Unlike other aspects of our personal Sādhana, when it comes to the practice of Jñāna Adhyayanam, or the chanting of the Yoga Sūtra, there is an unusual developmental process in that as we refine this aspect of practice it take less and less time.
Obviously the first step is to commit to learning to be able to chant the four chapters of the Yoga Sūtra, along with the relevant opening invocations and closing invocations. Once we have this basic accomplishment in place then taking our seat and chanting the whole text, within a Vinyāsa Krama by including the accompanying invocatory chants, will take around 35-40 minutes.
Even these days, the influence of Krishnamacharya’s teachings around Yoga are primarily known through his exacting teaching of Āsana. This has also been mainly experienced in the West with the developmental work of his early students, such as through the choreographical artistry in the work of Pattabhi Jois or through the geometrical precision in the work of BKS Iyengar.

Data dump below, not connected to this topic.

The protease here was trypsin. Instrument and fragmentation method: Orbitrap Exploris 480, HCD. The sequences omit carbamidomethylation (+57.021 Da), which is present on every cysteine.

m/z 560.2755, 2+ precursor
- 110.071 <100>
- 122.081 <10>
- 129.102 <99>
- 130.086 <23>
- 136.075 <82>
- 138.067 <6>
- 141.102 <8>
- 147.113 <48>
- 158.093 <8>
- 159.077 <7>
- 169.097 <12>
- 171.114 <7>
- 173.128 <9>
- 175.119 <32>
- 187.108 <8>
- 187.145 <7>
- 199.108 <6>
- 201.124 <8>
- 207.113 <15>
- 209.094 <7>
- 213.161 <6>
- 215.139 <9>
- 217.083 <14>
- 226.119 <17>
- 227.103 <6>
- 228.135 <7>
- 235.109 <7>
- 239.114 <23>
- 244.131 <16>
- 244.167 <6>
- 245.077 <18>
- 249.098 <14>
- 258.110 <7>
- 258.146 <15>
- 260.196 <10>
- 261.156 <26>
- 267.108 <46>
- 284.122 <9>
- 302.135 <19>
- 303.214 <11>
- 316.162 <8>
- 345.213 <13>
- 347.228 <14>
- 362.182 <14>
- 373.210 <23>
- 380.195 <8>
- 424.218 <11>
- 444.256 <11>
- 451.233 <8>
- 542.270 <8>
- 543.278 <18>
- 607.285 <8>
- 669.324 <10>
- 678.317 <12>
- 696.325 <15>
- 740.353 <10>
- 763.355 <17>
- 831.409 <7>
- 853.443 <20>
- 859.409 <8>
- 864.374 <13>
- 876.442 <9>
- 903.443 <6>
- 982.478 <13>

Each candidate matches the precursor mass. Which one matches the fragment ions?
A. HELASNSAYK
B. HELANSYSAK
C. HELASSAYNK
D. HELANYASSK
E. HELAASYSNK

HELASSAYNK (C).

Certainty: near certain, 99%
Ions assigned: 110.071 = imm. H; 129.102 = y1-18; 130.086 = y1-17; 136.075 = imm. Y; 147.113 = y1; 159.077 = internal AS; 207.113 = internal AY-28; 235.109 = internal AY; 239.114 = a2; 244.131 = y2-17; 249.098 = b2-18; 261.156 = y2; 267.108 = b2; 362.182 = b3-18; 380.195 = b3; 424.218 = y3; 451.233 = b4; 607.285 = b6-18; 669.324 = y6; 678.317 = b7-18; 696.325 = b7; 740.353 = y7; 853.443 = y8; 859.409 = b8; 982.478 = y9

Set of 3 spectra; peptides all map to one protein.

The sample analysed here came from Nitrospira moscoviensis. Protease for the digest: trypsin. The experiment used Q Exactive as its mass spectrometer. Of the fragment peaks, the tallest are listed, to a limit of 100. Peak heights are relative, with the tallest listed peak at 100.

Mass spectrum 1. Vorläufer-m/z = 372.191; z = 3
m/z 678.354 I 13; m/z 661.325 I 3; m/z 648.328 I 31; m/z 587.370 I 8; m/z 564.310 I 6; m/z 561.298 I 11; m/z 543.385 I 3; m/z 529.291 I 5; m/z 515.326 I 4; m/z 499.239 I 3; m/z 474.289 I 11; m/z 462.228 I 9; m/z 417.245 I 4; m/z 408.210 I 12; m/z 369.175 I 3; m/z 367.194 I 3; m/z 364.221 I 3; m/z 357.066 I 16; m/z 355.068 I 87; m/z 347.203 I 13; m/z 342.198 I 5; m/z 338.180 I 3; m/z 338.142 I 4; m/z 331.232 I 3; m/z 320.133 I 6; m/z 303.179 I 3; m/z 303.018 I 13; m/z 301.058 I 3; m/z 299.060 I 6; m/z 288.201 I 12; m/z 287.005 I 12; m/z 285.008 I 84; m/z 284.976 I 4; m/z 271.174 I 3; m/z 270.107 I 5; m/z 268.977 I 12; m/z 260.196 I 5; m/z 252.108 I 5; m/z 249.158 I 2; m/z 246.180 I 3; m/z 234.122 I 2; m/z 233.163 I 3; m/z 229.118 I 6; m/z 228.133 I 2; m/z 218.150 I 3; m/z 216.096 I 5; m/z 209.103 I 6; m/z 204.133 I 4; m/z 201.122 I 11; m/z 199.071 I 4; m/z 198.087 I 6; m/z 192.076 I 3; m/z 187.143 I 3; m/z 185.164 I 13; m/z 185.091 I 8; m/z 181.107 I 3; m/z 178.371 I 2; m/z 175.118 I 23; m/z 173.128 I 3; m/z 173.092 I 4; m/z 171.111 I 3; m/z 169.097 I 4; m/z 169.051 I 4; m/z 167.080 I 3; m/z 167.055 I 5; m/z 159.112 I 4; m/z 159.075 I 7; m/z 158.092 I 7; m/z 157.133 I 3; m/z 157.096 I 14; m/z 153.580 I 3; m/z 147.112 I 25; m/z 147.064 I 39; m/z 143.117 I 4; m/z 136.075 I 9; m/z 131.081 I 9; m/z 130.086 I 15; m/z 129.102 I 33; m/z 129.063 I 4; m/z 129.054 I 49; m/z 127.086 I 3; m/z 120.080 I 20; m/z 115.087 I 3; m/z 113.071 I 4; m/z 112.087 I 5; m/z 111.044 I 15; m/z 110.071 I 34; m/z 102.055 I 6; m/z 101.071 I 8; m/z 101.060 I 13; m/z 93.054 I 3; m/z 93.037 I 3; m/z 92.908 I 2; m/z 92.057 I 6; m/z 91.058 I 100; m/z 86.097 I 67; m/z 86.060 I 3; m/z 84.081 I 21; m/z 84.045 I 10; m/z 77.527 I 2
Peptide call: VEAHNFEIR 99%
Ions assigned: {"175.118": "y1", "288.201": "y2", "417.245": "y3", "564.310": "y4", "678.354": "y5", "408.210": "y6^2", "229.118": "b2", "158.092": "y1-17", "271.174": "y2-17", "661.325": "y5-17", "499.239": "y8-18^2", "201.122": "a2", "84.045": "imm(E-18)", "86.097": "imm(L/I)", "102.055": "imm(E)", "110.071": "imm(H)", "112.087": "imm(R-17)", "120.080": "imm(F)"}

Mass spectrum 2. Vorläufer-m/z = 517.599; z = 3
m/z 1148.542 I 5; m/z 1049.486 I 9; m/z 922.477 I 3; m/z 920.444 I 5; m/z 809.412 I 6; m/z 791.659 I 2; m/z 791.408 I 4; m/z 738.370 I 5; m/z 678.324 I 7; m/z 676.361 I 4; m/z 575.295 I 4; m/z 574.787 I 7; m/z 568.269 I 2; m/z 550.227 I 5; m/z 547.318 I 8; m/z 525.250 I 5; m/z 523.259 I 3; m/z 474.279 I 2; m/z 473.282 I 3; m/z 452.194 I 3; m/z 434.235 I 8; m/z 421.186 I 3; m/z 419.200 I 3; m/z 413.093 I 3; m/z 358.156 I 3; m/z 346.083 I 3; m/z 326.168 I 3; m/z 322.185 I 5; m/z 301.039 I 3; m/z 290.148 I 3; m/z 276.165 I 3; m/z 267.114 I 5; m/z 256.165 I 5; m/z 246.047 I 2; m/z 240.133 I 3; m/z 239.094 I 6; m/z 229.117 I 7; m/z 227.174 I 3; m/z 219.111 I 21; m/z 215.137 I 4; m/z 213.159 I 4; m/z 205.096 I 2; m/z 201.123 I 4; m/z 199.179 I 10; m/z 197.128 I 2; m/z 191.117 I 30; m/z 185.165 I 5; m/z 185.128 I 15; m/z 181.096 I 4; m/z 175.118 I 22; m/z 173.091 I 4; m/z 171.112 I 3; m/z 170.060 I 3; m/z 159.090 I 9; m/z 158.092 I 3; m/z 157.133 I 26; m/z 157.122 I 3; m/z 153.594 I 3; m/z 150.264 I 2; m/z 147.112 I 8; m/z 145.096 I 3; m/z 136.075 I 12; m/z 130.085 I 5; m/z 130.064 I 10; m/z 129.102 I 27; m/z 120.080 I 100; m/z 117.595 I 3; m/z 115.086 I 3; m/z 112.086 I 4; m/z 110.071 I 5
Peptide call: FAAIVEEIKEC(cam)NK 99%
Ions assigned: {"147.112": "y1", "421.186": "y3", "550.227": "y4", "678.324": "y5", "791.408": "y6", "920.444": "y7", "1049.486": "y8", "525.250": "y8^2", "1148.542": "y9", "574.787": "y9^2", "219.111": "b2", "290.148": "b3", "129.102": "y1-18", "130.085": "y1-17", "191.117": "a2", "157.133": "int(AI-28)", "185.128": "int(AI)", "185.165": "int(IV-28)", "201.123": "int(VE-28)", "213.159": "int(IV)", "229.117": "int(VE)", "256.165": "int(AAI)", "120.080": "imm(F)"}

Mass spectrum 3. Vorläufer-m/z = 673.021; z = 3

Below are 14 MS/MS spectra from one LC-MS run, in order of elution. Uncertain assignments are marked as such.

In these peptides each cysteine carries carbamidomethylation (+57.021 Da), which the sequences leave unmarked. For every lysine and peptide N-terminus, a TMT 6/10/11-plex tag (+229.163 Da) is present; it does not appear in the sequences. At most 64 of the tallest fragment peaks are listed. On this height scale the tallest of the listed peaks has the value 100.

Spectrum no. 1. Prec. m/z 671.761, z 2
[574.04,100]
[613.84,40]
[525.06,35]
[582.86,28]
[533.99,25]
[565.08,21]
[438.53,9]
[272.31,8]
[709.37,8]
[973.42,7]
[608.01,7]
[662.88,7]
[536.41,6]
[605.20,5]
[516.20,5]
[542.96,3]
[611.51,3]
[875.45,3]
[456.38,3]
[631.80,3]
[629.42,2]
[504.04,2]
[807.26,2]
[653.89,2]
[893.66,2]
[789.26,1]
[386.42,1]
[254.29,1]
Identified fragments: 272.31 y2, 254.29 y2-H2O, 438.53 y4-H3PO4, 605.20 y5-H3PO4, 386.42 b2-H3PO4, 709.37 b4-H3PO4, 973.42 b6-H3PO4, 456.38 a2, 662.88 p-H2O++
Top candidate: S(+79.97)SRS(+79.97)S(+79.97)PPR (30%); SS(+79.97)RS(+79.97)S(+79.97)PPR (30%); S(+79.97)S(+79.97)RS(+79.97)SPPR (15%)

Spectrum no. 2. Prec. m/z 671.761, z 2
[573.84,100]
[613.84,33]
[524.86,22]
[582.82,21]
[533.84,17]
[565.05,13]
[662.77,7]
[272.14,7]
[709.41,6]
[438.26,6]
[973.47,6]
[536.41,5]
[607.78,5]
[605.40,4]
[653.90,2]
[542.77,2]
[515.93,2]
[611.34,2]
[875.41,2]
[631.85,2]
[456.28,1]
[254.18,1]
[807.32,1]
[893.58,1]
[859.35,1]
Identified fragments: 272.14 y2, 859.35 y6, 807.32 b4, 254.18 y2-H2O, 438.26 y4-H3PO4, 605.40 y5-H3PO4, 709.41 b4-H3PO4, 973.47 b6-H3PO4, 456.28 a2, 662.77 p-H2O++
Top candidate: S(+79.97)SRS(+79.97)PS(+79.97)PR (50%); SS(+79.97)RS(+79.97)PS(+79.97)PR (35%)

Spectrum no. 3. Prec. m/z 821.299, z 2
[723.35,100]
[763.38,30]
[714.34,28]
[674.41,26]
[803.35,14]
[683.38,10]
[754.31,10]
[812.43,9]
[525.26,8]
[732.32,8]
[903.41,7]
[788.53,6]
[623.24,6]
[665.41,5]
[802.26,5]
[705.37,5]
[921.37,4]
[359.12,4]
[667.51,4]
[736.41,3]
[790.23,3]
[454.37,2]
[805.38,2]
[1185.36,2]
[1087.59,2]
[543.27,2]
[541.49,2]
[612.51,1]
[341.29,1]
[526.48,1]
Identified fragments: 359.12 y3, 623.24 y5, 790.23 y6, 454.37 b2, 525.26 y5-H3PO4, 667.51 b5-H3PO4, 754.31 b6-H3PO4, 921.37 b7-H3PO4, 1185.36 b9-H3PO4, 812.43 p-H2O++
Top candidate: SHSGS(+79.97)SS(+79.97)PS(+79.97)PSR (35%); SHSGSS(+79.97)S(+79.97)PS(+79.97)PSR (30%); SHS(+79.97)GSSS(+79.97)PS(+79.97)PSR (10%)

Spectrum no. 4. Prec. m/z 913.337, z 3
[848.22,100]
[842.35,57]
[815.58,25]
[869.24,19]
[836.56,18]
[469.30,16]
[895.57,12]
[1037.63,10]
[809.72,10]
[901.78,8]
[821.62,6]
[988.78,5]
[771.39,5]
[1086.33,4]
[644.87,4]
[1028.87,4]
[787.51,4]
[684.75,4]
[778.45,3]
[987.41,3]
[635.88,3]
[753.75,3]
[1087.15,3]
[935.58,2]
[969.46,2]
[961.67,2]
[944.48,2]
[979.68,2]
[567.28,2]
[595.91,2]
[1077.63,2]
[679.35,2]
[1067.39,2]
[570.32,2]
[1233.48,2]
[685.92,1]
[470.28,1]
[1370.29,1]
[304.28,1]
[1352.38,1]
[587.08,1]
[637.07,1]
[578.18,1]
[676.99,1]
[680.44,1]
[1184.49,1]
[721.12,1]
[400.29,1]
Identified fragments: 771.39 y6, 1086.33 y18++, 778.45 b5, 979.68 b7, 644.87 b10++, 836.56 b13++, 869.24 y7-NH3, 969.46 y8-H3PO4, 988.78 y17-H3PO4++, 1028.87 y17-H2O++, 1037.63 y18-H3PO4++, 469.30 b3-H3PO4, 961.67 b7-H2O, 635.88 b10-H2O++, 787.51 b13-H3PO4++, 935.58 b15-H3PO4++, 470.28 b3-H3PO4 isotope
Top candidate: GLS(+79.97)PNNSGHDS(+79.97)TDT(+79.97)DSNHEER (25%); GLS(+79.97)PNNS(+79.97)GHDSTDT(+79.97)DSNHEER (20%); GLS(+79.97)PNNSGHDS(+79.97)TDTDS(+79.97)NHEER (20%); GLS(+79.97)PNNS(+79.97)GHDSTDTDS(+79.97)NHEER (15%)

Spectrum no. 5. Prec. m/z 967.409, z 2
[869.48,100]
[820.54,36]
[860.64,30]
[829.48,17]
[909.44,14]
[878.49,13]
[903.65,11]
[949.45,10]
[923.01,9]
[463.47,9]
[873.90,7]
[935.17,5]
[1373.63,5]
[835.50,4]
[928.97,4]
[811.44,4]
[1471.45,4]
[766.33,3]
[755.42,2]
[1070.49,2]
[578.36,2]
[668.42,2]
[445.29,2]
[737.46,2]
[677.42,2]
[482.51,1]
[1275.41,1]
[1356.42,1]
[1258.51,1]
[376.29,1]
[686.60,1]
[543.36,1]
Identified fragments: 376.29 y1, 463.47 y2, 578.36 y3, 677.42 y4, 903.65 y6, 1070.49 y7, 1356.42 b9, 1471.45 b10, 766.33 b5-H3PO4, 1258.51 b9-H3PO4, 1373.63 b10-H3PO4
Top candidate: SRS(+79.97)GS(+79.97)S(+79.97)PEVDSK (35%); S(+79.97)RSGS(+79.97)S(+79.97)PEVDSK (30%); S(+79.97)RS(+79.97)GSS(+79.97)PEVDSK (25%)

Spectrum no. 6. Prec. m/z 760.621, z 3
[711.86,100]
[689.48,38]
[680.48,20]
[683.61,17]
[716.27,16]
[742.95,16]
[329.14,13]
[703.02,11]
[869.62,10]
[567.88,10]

However this area of Āsana teaching, though itself multifaceted and hugely influential, if disproportionately predominant within Yoga today, only reveals one aspect of the many dimensions of practice expressed within his teaching. This teaching evolved and refined over 70 years, from his return from his long stay around the borders of Nepal and Tibet in 1919, to his death in 1989.
A more all-inclusive insight into the many aspects of these other facets can be ascertained through exploring the multifarious approaches and priorities emphasised within the teaching work of other of Krishnamacharya’s students, such as TKV Desikachar, or S Ramaswami, or AG Mohan.
From exploring the teaching priorities of all these first generation students of Krishnamacharya, a more all-embracing perspective can arise encompassing both the breadth and depth of his mastery of both the teachings of Yoga and their context, place and application within the Indian perspectives on such as soteriology, philosophy and theology.
One example of this depth is Krishnamacharya’s lesser known work in the teaching of Mantra